Practical  school  application: Teachers should teach in small chunks, process the learning, and then rest the brain. Too much content taught in too small of a time span means the brain cannot process it, so we simply don’t learn it. Breaks, recess and downtime make more sense than content, content and more content. Here’s the guideline: the less background the learner has and the greater the complexity of the content, make the time chunk of content shorter (use 4-8 minutes). The greater the background knowledge, the less the complexity, the longer you can make the “input” stage (8-15 min. is acceptable). Under no condition, should there be more than 15 consecutive minutes of content input. Share this with your teachers. But share it in a small chunk, and then allow time for processing it.

Citations: Gobet F, Clarkson G. (2004) Chunks in expert memory: evidence for the magical number four… or is it two? Memory. 2004 Nov;12(6):732-47.
Cowan, N. (2001, Feb). The magical number 4 in short-term memory: A reconsideration of mental storage capacity. The Behavioral and Brain Sciences, 24(1):87-114.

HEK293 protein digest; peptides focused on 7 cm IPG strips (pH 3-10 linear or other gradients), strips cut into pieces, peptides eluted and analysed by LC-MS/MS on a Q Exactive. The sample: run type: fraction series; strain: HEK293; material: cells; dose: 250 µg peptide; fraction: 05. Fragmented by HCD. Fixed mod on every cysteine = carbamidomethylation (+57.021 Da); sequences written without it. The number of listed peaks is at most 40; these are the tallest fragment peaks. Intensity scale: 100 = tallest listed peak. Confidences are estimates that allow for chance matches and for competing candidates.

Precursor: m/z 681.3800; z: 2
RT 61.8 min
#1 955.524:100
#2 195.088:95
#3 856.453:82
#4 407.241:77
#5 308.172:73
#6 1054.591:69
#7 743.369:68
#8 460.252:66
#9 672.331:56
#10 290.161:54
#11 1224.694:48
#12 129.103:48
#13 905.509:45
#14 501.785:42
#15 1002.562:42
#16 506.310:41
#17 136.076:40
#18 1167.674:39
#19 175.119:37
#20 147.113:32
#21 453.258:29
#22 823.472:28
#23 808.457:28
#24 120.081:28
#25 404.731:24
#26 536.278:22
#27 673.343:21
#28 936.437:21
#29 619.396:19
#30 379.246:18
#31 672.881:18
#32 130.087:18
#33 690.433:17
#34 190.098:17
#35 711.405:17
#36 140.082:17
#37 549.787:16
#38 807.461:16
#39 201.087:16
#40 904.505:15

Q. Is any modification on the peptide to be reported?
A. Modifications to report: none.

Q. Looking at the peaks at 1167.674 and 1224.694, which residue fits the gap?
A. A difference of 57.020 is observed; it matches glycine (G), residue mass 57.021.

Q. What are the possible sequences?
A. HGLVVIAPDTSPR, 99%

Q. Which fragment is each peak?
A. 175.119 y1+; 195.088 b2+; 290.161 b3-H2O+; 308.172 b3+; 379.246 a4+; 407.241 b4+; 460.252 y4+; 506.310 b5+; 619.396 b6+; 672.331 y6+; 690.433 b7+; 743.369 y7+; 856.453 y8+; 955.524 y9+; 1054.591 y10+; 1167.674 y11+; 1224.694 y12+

SEVEN

The role of the arts in schools continues to be under great scrutiny. But five neuroscience departments at five universities (University of Oregon, Harvard, Univ. of Michigan, Dartmouth, and Stanford) have recently completed projects studying the impact of arts on the brain. Arts and Neuroscience is a new journal that tracks the connections being made by researchers. The recent results suggest that arts are far better than earlier believed. They show that certain arts boost attention, working memory, and visual spatial skills. Other arts such as dance, theater and drama boost social skills, empathy, timing, patience, verbal memory and other transferable life skills.